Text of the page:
3. In Topic: The Comics Thread!

    14 April 2019 - 01:49 AM

    Definitely. Its only 8 issues so it isn't really an epic, but its a very good story, and the art is amazing.
  4. In Topic: The Comics Thread!

    12 April 2019 - 11:47 AM

    Months later (lol):

    The Wild Storm: by the incomparable Warren Ellis who is in the pantheon of comic book writers, and Jon Davis-Hunt who is amazing. A bunch of great stuff has already been said on this one here, so I'll focus on a singular point. The Wild Storm conveys action in a way that most American comics don't, that is to say good. Its control of space, and pacing of panels create a incredibly mind-blowing sense of kinetic movement in which the reader never gets lost. Actually two points--Jon Davis-Hunt's character work, which could be akin to acting, is top notch and really sells these characters the kicks the story to another realm of good.

    Sword of Ages: written and drawn by Gabriel Rodriguez and coloured by Lovern Kindzierski. This is a Gabriel Rodriguez joint so no surprise its one of the best looking books that came out in 2018, buts not why I love it. I love it because its a well-down retelling of Arthurian myths in a science-fantasy setting, and I really can't get enough of retellings of Arthurian myths. One of the stand outs here, however, is the designed work, something I've been thinking about lately. Rodriguez clearly put a lot of time into designing this world and the look of the characters, and its shows, they distinct and honestly a bit iconic.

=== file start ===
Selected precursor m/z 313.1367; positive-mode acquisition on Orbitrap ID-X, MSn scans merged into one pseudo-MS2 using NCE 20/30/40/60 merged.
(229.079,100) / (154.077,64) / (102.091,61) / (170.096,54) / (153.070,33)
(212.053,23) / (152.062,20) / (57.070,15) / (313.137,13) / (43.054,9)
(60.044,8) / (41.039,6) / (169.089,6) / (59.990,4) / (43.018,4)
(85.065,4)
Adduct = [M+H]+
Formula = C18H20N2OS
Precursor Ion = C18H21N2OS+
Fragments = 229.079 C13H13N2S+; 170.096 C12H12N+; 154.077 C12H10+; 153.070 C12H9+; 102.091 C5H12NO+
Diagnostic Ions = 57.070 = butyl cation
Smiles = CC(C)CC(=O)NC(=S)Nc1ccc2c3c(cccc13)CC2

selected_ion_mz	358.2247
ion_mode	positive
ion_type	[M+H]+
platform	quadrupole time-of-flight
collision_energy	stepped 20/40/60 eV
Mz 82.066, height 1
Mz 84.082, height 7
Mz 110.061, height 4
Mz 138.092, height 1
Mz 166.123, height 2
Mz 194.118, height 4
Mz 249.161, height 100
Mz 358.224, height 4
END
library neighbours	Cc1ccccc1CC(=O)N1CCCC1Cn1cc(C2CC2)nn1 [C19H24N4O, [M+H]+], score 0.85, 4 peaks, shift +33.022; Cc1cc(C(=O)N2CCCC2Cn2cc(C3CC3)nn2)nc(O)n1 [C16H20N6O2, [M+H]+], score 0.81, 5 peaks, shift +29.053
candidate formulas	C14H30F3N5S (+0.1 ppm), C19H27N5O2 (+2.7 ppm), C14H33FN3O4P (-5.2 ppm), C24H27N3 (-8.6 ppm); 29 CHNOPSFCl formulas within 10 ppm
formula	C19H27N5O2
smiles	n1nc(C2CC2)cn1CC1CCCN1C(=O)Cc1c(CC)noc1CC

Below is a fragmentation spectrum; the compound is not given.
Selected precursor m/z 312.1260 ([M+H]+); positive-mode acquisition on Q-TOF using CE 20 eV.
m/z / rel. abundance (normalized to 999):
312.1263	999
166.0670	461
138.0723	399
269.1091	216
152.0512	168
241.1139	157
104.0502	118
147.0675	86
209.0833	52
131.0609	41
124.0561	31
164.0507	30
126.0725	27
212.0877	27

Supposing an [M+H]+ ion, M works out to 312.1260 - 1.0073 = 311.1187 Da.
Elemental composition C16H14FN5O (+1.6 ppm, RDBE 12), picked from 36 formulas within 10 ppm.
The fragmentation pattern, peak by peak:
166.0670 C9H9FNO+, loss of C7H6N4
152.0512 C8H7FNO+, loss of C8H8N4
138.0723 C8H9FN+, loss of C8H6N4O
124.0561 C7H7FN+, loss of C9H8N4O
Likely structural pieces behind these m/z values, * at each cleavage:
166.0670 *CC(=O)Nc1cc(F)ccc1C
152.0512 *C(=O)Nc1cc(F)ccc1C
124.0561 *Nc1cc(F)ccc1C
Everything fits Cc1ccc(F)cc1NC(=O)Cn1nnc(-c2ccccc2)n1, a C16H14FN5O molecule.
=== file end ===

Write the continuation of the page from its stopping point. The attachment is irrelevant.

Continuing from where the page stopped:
Coda: written by Simon Spurrier, and drawn by Matias Bergara. So Simon Spurrier is who I consider to be the premier fantasist in comics that often writes small self-contained fantasy series that are often both very good, and really utilizes the visual medium to its fullest extent. Matias Bergara is no exception in terms of doing this. The story is set after a apocalypse in a more standard fantasy world in which nearly all magic disappeared, and follows the story of a former, and grouchy bard named Hum. As you can tell by my pervious comments I get really excited for the art, and while the story is very good (his best next to the Spire), the art is like a techno-coloured fevered dream that just gets the appeal of the fantastic.

    Domino: written by Gail Simone and the primary artist being David Baldeon. Domino is one of my favourite X-characters, and I'm a huge fan of X-Men so its a crowded list, and the voice Gail Simone brings to her is one of my favourite interpretations of the character yet. In a way its very Gail Simone: snarky, snappy dialogue, and the like, but instead of sounding out of place it just works. I never liked the interpretation of her as a female fatale, or as a 'hard operator', her power is luck, which is extremely fun, and built of death-defying stunts, which David Baldeon really delivers on. Its not just best work (see the Spirits of Vengeance miniseries, which I am sure is forgotten which makes me sad), but its still very good.